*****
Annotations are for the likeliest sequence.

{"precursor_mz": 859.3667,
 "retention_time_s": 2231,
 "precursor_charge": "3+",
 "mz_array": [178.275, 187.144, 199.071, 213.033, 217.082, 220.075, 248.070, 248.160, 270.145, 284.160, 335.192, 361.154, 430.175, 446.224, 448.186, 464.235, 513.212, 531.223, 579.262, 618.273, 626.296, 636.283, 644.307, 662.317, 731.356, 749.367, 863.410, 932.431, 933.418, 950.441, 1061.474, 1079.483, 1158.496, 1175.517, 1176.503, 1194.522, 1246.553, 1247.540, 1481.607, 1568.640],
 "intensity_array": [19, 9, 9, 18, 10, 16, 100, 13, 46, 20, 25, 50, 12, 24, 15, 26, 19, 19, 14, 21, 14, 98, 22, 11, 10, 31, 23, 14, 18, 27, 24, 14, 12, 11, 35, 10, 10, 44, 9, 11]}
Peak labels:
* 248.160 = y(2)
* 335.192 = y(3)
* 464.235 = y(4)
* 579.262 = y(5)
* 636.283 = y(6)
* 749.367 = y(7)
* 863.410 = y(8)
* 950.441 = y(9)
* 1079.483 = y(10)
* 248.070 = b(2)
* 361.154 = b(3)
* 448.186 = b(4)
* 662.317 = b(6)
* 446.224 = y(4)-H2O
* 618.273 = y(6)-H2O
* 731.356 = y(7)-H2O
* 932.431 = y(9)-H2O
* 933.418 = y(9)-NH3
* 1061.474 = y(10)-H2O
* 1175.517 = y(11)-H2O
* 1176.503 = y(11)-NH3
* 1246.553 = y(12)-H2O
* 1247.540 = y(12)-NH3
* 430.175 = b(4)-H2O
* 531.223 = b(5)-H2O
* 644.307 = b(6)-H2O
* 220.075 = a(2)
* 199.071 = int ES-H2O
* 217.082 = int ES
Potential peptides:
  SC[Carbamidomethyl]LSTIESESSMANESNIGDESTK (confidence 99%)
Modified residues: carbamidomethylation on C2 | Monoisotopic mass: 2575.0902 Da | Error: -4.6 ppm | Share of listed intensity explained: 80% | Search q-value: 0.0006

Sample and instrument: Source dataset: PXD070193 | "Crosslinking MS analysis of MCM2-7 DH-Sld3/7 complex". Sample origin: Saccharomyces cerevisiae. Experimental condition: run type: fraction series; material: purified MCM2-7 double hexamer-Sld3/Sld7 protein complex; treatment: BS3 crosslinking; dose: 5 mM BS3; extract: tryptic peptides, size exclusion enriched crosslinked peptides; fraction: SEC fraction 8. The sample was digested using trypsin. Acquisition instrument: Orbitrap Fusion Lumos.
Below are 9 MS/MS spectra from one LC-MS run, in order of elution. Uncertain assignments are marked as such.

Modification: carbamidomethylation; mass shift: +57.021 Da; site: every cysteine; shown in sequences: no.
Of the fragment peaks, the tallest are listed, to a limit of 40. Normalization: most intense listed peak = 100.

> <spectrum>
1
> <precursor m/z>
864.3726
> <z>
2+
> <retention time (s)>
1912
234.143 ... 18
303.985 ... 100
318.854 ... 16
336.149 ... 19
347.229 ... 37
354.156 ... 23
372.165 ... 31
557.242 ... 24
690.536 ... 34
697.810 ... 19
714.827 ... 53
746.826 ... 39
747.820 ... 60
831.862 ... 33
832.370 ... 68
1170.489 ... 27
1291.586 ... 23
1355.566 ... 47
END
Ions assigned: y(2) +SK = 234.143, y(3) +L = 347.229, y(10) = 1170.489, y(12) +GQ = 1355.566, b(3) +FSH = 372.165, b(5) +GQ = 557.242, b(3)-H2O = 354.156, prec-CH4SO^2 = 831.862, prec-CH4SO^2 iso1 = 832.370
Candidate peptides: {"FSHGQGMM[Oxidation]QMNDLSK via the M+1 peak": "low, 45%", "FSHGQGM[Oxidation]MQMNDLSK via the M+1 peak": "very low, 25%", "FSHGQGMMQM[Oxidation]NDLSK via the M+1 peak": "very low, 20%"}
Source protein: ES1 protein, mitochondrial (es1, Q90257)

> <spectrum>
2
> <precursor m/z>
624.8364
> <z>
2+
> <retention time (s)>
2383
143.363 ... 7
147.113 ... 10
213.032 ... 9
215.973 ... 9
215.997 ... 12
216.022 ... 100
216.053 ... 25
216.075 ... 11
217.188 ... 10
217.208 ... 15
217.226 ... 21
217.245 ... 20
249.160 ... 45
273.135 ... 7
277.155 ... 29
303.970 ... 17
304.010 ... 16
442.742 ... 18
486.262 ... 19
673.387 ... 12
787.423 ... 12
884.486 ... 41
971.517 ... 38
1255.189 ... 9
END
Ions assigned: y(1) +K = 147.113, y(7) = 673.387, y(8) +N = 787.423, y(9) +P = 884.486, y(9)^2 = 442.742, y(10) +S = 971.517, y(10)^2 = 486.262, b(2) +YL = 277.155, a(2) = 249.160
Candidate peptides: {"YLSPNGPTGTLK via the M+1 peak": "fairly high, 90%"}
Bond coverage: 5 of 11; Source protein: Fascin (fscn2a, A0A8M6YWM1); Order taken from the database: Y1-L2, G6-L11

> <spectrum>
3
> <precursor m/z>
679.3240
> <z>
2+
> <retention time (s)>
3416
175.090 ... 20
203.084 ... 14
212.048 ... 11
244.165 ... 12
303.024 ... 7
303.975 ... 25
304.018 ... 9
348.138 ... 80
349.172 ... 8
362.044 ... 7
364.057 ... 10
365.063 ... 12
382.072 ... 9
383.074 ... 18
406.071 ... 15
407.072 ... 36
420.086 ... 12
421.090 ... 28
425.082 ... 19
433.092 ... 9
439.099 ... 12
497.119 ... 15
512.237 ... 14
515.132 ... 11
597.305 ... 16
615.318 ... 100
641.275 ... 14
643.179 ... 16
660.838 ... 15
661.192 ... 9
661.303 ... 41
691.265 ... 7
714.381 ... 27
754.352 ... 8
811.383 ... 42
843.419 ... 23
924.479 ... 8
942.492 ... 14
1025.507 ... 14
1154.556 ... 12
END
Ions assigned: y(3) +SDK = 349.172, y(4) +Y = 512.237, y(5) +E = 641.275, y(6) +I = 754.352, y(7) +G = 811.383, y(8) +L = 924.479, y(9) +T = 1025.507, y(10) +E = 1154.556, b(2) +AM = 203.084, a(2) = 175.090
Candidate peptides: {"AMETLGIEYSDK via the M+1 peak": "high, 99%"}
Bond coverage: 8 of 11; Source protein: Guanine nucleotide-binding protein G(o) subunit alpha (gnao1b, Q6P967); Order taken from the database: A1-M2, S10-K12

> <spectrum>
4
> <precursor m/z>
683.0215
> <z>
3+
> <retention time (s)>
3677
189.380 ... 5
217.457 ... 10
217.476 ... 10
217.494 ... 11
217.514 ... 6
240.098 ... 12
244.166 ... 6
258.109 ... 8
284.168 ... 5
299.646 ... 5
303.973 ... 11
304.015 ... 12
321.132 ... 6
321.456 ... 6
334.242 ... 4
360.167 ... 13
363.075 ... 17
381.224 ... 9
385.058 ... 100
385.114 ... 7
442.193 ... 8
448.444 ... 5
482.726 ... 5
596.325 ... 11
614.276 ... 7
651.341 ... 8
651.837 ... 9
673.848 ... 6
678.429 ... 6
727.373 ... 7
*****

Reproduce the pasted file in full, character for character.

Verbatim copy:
Annotations are for the likeliest sequence.

{"precursor_mz": 859.3667,
 "retention_time_s": 2231,
 "precursor_charge": "3+",
 "mz_array": [178.275, 187.144, 199.071, 213.033, 217.082, 220.075, 248.070, 248.160, 270.145, 284.160, 335.192, 361.154, 430.175, 446.224, 448.186, 464.235, 513.212, 531.223, 579.262, 618.273, 626.296, 636.283, 644.307, 662.317, 731.356, 749.367, 863.410, 932.431, 933.418, 950.441, 1061.474, 1079.483, 1158.496, 1175.517, 1176.503, 1194.522, 1246.553, 1247.540, 1481.607, 1568.640],
 "intensity_array": [19, 9, 9, 18, 10, 16, 100, 13, 46, 20, 25, 50, 12, 24, 15, 26, 19, 19, 14, 21, 14, 98, 22, 11, 10, 31, 23, 14, 18, 27, 24, 14, 12, 11, 35, 10, 10, 44, 9, 11]}
Peak labels:
* 248.160 = y(2)
* 335.192 = y(3)
* 464.235 = y(4)
* 579.262 = y(5)
* 636.283 = y(6)
* 749.367 = y(7)
* 863.410 = y(8)
* 950.441 = y(9)
* 1079.483 = y(10)
* 248.070 = b(2)
* 361.154 = b(3)
* 448.186 = b(4)
* 662.317 = b(6)
* 446.224 = y(4)-H2O
* 618.273 = y(6)-H2O
* 731.356 = y(7)-H2O
* 932.431 = y(9)-H2O
* 933.418 = y(9)-NH3
* 1061.474 = y(10)-H2O
* 1175.517 = y(11)-H2O
* 1176.503 = y(11)-NH3
* 1246.553 = y(12)-H2O
* 1247.540 = y(12)-NH3
* 430.175 = b(4)-H2O
* 531.223 = b(5)-H2O
* 644.307 = b(6)-H2O
* 220.075 = a(2)
* 199.071 = int ES-H2O
* 217.082 = int ES
Potential peptides:
  SC[Carbamidomethyl]LSTIESESSMANESNIGDESTK (confidence 99%)
Modified residues: carbamidomethylation on C2 | Monoisotopic mass: 2575.0902 Da | Error: -4.6 ppm | Share of listed intensity explained: 80% | Search q-value: 0.0006

Sample and instrument: Source dataset: PXD070193 | "Crosslinking MS analysis of MCM2-7 DH-Sld3/7 complex". Sample origin: Saccharomyces cerevisiae. Experimental condition: run type: fraction series; material: purified MCM2-7 double hexamer-Sld3/Sld7 protein complex; treatment: BS3 crosslinking; dose: 5 mM BS3; extract: tryptic peptides, size exclusion enriched crosslinked peptides; fraction: SEC fraction 8. The sample was digested using trypsin. Acquisition instrument: Orbitrap Fusion Lumos.
Below are 9 MS/MS spectra from one LC-MS run, in order of elution. Uncertain assignments are marked as such.

Modification: carbamidomethylation; mass shift: +57.021 Da; site: every cysteine; shown in sequences: no.
Of the fragment peaks, the tallest are listed, to a limit of 40. Normalization: most intense listed peak = 100.

> <spectrum>
1
> <precursor m/z>
864.3726
> <z>
2+
> <retention time (s)>
1912
234.143 ... 18
303.985 ... 100
318.854 ... 16
336.149 ... 19
347.229 ... 37
354.156 ... 23
372.165 ... 31
557.242 ... 24
690.536 ... 34
697.810 ... 19
714.827 ... 53
746.826 ... 39
747.820 ... 60
831.862 ... 33
832.370 ... 68
1170.489 ... 27
1291.586 ... 23
1355.566 ... 47
END
Ions assigned: y(2) +SK = 234.143, y(3) +L = 347.229, y(10) = 1170.489, y(12) +GQ = 1355.566, b(3) +FSH = 372.165, b(5) +GQ = 557.242, b(3)-H2O = 354.156, prec-CH4SO^2 = 831.862, prec-CH4SO^2 iso1 = 832.370
Candidate peptides: {"FSHGQGMM[Oxidation]QMNDLSK via the M+1 peak": "low, 45%", "FSHGQGM[Oxidation]MQMNDLSK via the M+1 peak": "very low, 25%", "FSHGQGMMQM[Oxidation]NDLSK via the M+1 peak": "very low, 20%"}
Source protein: ES1 protein, mitochondrial (es1, Q90257)

> <spectrum>
2
> <precursor m/z>
624.8364
> <z>
2+
> <retention time (s)>
2383
143.363 ... 7
147.113 ... 10
213.032 ... 9
215.973 ... 9
215.997 ... 12
216.022 ... 100
216.053 ... 25
216.075 ... 11
217.188 ... 10
217.208 ... 15
217.226 ... 21
217.245 ... 20
249.160 ... 45
273.135 ... 7
277.155 ... 29
303.970 ... 17
304.010 ... 16
442.742 ... 18
486.262 ... 19
673.387 ... 12
787.423 ... 12
884.486 ... 41
971.517 ... 38
1255.189 ... 9
END
Ions assigned: y(1) +K = 147.113, y(7) = 673.387, y(8) +N = 787.423, y(9) +P = 884.486, y(9)^2 = 442.742, y(10) +S = 971.517, y(10)^2 = 486.262, b(2) +YL = 277.155, a(2) = 249.160
Candidate peptides: {"YLSPNGPTGTLK via the M+1 peak": "fairly high, 90%"}
Bond coverage: 5 of 11; Source protein: Fascin (fscn2a, A0A8M6YWM1); Order taken from the database: Y1-L2, G6-L11

> <spectrum>
3
> <precursor m/z>
679.3240
> <z>
2+
> <retention time (s)>
3416
175.090 ... 20
203.084 ... 14
212.048 ... 11
244.165 ... 12
303.024 ... 7
303.975 ... 25
304.018 ... 9
348.138 ... 80
349.172 ... 8
362.044 ... 7
364.057 ... 10
365.063 ... 12
382.072 ... 9
383.074 ... 18
406.071 ... 15
407.072 ... 36
420.086 ... 12
421.090 ... 28
425.082 ... 19
433.092 ... 9
439.099 ... 12
497.119 ... 15
512.237 ... 14
515.132 ... 11
597.305 ... 16
615.318 ... 100
641.275 ... 14
643.179 ... 16
660.838 ... 15
661.192 ... 9
661.303 ... 41
691.265 ... 7
714.381 ... 27
754.352 ... 8
811.383 ... 42
843.419 ... 23
924.479 ... 8
942.492 ... 14
1025.507 ... 14
1154.556 ... 12
END
Ions assigned: y(3) +SDK = 349.172, y(4) +Y = 512.237, y(5) +E = 641.275, y(6) +I = 754.352, y(7) +G = 811.383, y(8) +L = 924.479, y(9) +T = 1025.507, y(10) +E = 1154.556, b(2) +AM = 203.084, a(2) = 175.090
Candidate peptides: {"AMETLGIEYSDK via the M+1 peak": "high, 99%"}
Bond coverage: 8 of 11; Source protein: Guanine nucleotide-binding protein G(o) subunit alpha (gnao1b, Q6P967); Order taken from the database: A1-M2, S10-K12

> <spectrum>
4
> <precursor m/z>
683.0215
> <z>
3+
> <retention time (s)>
3677
189.380 ... 5
217.457 ... 10
217.476 ... 10
217.494 ... 11
217.514 ... 6
240.098 ... 12
244.166 ... 6
258.109 ... 8
284.168 ... 5
299.646 ... 5
303.973 ... 11
304.015 ... 12
321.132 ... 6
321.456 ... 6
334.242 ... 4
360.167 ... 13
363.075 ... 17
381.224 ... 9
385.058 ... 100
385.114 ... 7
442.193 ... 8
448.444 ... 5
482.726 ... 5
596.325 ... 11
614.276 ... 7
651.341 ... 8
651.837 ... 9
673.848 ... 6
678.429 ... 6
727.373 ... 7